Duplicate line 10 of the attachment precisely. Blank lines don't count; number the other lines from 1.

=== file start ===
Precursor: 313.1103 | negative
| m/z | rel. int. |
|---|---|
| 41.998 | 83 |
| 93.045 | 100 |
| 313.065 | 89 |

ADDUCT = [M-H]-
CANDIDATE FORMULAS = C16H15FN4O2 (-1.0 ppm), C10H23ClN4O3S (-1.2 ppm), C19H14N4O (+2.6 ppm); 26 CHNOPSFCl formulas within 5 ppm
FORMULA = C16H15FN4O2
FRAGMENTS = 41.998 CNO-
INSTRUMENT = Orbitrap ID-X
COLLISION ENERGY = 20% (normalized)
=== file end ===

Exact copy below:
FRAGMENTS = 41.998 CNO-